The plan was innocuous enough: Meet up with some Jewish Journal colleagues for Oktoberfest at The Phoenix Club, a German cultural center in Anaheim that features a banquet hall, a restaurant and bar, as well as country club-like grounds. We were looking for something truly authentic — a slice of Munich in the Southland.

I guess we should have been careful what we wished for.

It was a Saturday evening and there were 10 of us sitting together on the edge of the biergarten, which held about 2,000 people. An opulent, modern white tent covered a patio area lined with picnic tables, which were getting snatched up quickly around us. With the heat on to find a place to sit, an older couple and their adult child with Down’s syndrome joined us at our table.

Oktoberfest is a two-week celebration held in Munich, Germany, during late September and early October. Beer, food and music are the cornerstones of what is the world’s largest festival, drawing 6 million tourists to the city annually. Cities around the world hold their own Oktoberfests, typically modeled after the Munich event.

We’d hoped for more colleagues from The Journal, but the distance put off some, and others seemed disinclined because Jews and plans based on Munich and beer historically don’t mix well.

At the Phoenix Club in Anaheim, men were walking around in lederhosen and liking it. (However, the only dirndln — full-skirted dresses with gathered waists and closefitting bodices — were ultrashort and being sported by women carrying trays of Jagger shots.) Young families with children mixed with a predominantly senior crowd. The food was mostly authentic — weisswurst, bratwurst, porkshanks — so most of The Journal’s crowd stuck with the potato pancakes and Bavarian pretzels.

After a second round of the chicken dance, the bandleader from Munich held up his stein to lead a beer chant. We shot back with our own Yiddishly tweaked version: “zicke zacke, zicke zacke, oy oy oy.”

And then it happened. We saw a dozen skinheads gathering at the edge of the biergarten, looking for a table.

One of them wore a T-shirt that read: “My boss is an Austrian painter.” I doubted it was a reference to Gustav Klimt.

Orange County is known for having a few enclaves of neo-Nazis, and, I suppose, we shouldn’t have been surprised that they, too, would seek out an Oktoberfest.

And there we were: a table full of Jews; a Catholic of mixed German, Irish and Mexican heritage, and someone with a visible handicap.

As the skinheads approached our table, they stopped to eye its lack of Aryan homogeneity and then moved on. While the skinheads didn’t hang around to intimidate us, their actively growing numbers on the sidelines left some of us with the distinct feeling that safety could become an issue. We joked that we should have worn our Jewish Journal T-shirts, but we were just looking to cover up our discomfort.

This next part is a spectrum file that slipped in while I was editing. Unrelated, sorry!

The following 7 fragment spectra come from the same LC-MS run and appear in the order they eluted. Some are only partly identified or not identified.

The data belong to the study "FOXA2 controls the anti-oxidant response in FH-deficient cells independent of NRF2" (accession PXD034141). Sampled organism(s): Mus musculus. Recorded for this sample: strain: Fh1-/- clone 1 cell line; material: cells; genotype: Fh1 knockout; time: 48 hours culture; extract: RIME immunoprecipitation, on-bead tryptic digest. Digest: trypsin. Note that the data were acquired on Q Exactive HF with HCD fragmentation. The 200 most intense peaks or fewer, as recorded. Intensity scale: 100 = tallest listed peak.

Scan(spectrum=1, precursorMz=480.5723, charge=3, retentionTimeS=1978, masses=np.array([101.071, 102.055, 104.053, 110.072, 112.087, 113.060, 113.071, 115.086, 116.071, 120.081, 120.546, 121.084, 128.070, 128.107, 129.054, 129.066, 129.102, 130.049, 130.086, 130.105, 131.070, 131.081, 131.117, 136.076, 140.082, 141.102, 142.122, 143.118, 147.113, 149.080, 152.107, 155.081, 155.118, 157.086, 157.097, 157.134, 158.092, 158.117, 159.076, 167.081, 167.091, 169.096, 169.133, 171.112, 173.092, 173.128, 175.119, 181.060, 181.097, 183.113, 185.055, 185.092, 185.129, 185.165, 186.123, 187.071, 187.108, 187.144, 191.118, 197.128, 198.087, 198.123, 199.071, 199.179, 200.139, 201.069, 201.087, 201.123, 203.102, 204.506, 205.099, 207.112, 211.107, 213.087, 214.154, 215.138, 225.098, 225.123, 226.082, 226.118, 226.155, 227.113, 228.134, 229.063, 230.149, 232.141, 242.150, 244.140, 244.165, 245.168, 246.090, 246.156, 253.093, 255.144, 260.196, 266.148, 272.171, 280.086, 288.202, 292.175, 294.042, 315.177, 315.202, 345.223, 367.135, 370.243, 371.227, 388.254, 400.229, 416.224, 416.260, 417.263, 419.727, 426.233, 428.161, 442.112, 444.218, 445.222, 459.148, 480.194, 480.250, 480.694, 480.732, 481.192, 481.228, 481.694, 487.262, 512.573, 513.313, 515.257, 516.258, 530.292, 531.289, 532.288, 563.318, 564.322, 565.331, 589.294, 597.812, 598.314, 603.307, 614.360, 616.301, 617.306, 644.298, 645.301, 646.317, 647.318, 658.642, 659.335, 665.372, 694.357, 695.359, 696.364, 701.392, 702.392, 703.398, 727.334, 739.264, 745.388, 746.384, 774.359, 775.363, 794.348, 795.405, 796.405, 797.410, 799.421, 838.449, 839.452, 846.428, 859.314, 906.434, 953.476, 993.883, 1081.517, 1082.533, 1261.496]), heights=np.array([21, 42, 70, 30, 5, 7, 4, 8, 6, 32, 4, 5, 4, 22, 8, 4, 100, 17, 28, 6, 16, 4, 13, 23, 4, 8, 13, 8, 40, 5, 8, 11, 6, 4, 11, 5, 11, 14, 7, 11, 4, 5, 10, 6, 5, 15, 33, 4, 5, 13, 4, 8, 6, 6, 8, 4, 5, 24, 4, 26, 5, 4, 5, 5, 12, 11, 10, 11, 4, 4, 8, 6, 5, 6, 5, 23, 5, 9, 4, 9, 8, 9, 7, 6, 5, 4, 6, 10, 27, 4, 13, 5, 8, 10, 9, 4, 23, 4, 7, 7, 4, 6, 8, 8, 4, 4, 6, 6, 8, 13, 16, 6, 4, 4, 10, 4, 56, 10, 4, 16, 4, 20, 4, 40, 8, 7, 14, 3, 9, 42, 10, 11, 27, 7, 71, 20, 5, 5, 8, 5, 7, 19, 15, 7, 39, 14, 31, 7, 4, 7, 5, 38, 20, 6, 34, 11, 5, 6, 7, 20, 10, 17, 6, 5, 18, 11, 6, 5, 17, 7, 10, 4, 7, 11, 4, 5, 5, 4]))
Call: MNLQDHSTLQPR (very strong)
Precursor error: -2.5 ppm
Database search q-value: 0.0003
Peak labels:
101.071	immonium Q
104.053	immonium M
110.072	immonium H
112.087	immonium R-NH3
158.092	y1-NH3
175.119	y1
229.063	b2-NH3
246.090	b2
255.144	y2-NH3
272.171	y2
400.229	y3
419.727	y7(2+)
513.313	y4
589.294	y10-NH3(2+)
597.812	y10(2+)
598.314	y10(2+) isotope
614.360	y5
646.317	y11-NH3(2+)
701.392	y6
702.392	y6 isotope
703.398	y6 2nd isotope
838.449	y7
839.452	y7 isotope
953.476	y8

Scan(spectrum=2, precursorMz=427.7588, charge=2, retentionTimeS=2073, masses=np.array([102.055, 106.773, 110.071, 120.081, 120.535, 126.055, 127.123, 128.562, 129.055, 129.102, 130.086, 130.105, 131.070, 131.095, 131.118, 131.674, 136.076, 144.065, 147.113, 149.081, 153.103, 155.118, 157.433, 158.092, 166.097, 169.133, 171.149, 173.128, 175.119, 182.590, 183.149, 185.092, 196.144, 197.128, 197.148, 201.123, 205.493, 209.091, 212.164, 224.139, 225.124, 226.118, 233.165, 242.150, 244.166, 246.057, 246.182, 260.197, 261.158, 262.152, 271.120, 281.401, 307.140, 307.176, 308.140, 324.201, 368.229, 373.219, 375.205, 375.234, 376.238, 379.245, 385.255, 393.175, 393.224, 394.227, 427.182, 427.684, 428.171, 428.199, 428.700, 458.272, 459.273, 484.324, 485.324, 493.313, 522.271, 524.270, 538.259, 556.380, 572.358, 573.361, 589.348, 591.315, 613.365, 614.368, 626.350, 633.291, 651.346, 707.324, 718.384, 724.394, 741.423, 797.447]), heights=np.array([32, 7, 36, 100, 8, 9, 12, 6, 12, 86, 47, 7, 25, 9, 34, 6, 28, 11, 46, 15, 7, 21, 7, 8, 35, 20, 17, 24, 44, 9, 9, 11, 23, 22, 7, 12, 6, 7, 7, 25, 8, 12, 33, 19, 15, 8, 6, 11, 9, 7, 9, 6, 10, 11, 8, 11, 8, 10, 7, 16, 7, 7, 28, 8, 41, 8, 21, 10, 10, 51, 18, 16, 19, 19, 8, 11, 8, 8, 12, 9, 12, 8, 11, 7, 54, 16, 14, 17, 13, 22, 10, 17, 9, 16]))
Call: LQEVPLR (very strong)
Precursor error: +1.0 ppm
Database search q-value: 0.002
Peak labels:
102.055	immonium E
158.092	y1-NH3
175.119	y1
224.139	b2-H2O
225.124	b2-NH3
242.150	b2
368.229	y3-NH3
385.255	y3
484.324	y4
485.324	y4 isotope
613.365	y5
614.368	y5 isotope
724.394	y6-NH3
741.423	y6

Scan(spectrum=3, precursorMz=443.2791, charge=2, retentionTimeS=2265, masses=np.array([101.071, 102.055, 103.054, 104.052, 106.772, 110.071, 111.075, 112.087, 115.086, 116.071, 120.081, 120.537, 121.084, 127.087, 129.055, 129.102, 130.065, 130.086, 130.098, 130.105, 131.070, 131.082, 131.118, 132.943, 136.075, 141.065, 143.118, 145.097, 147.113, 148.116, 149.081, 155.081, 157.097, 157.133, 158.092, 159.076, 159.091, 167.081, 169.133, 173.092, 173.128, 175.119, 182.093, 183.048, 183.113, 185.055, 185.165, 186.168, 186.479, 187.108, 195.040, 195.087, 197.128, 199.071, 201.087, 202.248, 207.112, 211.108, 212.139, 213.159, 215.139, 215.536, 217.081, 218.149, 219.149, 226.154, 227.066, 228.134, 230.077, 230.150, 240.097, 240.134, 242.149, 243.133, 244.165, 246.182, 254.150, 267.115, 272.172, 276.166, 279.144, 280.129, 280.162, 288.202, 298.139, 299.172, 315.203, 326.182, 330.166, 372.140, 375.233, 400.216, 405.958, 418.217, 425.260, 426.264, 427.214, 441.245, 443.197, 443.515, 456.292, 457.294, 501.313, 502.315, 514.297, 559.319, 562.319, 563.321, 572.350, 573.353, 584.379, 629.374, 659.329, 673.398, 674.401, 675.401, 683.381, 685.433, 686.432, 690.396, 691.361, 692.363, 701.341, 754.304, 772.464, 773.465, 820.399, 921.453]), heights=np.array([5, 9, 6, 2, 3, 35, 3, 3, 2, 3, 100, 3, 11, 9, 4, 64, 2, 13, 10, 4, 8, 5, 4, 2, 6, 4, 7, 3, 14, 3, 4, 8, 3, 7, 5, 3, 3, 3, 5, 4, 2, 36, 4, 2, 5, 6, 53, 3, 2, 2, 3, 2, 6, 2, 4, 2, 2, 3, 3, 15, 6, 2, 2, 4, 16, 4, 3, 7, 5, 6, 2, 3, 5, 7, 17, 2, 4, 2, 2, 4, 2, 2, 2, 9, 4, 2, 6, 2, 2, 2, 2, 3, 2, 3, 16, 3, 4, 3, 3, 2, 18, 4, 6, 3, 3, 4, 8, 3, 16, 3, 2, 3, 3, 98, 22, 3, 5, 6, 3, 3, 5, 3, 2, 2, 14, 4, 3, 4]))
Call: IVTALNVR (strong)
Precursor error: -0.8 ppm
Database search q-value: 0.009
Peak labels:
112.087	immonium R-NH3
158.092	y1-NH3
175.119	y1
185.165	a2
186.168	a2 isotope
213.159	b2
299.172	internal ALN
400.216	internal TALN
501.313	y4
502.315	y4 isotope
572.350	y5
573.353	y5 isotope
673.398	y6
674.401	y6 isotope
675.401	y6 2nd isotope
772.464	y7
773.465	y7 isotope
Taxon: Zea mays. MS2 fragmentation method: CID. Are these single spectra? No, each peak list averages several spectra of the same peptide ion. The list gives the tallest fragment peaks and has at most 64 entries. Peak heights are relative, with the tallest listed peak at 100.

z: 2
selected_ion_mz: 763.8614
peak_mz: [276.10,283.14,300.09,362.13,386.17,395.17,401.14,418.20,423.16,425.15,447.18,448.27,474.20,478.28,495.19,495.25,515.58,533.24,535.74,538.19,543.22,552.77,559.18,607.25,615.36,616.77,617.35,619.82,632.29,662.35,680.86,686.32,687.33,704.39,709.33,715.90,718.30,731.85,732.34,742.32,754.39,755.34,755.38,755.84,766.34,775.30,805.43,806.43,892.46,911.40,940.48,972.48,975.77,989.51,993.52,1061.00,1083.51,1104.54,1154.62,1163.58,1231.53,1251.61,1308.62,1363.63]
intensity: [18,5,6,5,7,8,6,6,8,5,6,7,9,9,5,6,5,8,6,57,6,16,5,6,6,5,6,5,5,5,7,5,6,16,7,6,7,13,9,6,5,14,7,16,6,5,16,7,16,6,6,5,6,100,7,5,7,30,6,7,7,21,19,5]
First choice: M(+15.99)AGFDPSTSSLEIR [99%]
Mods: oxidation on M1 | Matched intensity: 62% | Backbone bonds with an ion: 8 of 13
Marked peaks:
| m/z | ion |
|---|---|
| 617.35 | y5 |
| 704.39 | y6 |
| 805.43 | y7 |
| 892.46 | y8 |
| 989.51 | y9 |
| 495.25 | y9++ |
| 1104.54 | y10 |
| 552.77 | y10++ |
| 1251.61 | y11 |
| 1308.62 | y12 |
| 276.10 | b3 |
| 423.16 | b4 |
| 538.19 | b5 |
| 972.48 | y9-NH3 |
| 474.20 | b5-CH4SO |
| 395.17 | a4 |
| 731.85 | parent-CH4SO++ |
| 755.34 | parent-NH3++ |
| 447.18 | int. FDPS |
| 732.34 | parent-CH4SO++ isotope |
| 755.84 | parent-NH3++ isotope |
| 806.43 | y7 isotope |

We cleared our table and left shortly thereafter. One couple from our group stayed behind, but even the couple with the Down’s syndrome child decided it was time to leave, even though it was only 9 p.m., which is usually when Oktoberfest is just starting to come to life.

Despite the fact that there was a security presence, I couldn’t shake the feeling that no one would come to help us if were attacked. There was that moment of doubt, that feeling of being alone in a sea of thousands.

Joyce Greenspan, regional director of the Anti-Defamation League (ADL) in Orange County, said that neo-Nazis showing up at Oktoberfests has been a problem for some time, but that organizers can take steps to limit their entrance if they wanted to.

“It’s not a public event. They can certainly control who can come into their event,” she said.

Phoenix Club Vice President Hans Holste told me later that the board and the membership don’t want skinheads anywhere near their 45-year-old facility.

“If we would disallow them to come in, there may be more problems than we wish for,” he said.

Instead, the Phoenix’s approach has been to kick them out only of they’re being disruptive. A T-shirt extolling Adolph Hitler, apparently, does not cross that subjective line.

The Phoenix Club wants to keep a safe, family-friendly environment. But how can a family possibly feel safe with neo-Nazis milling about almost every weekend of the festival?

Following The Journal’s inquiry, Holste said The Phoenix Club was bringing off-duty police officers onto their security team during Sunday nights and would post rules of conduct at entrances.

Still, ignoring hate groups and hoping they’ll behave or go away may send the wrong message. For one thing, it suggests that tolerance applies foremost to the intolerant, such as neo-Nazis, at the expense of the victims of their hate speech or worse.

Thus far the club has addressed the problems in-house. They have not consulted with organizations such as the ADL or the Simon Wiesenthal Center, which are adept in dealing with such situations. That’s a shame because the accumulated knowledge and experience of Jewish organizations has much to offer a local German group that wants to show that it, too, believes in “never again.”


Deep Throat: Not a Jew

President Nixon was wrong on Deep Throat’s Jewishness.